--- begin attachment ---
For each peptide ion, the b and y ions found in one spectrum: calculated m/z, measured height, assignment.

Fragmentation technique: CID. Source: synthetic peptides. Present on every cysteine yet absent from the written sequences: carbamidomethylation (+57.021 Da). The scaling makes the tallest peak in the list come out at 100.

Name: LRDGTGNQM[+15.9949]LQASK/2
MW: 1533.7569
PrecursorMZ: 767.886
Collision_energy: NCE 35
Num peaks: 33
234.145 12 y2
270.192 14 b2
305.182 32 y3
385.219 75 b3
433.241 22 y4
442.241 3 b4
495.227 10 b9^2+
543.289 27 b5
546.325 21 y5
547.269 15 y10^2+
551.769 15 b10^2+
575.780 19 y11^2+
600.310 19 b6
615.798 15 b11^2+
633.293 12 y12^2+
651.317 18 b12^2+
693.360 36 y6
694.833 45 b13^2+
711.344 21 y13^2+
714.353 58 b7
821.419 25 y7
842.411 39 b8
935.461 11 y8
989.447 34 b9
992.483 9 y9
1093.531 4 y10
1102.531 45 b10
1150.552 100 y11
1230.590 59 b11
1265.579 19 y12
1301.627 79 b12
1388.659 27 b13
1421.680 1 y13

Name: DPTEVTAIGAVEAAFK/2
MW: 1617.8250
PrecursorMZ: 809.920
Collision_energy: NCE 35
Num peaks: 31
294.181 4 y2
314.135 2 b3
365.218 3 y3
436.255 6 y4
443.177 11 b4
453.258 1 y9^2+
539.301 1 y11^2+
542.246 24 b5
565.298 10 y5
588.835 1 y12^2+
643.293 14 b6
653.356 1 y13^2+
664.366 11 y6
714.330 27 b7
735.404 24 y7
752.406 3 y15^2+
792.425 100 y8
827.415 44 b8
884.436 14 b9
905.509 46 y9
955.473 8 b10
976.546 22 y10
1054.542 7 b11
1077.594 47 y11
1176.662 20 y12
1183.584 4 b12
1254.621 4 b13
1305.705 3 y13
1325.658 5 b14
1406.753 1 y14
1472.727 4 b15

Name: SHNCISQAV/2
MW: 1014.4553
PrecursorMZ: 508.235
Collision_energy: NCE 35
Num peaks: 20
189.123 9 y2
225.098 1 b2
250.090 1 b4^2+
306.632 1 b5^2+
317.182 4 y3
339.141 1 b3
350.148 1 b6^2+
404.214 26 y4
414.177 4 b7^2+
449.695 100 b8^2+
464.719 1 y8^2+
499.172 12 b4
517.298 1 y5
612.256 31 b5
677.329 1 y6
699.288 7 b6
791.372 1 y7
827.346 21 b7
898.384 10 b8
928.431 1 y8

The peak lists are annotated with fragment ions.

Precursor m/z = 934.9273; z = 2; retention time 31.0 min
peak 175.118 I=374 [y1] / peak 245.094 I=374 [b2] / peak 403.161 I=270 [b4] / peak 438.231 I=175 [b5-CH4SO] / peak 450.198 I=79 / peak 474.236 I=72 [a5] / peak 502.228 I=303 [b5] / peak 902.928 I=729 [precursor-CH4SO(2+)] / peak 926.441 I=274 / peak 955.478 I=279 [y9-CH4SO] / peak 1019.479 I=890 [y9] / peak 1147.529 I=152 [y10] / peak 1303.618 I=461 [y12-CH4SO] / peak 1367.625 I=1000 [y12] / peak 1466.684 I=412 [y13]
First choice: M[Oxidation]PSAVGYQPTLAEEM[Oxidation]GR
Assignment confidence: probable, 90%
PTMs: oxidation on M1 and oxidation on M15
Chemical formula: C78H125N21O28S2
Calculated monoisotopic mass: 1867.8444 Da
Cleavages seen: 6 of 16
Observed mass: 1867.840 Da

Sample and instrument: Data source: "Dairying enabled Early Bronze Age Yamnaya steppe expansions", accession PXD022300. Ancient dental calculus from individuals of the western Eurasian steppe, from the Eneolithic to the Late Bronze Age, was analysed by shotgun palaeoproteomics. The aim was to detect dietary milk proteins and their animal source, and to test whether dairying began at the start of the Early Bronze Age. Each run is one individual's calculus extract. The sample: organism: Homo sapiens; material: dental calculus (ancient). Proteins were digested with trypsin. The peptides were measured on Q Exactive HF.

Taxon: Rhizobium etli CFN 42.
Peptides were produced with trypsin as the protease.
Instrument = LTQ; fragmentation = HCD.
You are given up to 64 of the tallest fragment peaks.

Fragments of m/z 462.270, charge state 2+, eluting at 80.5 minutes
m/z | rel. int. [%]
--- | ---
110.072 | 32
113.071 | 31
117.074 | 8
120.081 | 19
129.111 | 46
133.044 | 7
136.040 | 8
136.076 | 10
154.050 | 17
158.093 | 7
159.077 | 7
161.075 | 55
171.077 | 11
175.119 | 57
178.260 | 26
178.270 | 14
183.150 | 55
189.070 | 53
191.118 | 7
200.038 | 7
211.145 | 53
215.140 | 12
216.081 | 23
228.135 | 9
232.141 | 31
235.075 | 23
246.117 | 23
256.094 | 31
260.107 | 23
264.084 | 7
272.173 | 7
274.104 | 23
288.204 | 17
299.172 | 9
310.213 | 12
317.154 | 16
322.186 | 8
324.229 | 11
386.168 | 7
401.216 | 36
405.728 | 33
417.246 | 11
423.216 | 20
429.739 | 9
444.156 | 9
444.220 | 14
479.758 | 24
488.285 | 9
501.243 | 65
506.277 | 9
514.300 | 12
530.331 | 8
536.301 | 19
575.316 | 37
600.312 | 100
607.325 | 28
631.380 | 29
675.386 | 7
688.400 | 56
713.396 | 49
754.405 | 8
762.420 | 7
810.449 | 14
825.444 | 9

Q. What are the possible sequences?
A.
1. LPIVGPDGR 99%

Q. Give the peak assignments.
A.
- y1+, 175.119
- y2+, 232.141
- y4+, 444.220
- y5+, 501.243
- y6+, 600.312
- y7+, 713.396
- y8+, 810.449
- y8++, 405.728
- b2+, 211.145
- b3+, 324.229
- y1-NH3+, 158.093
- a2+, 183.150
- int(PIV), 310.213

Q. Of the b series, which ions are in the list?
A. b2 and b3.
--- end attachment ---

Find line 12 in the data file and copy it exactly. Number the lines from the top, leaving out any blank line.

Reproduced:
433.241 22 y4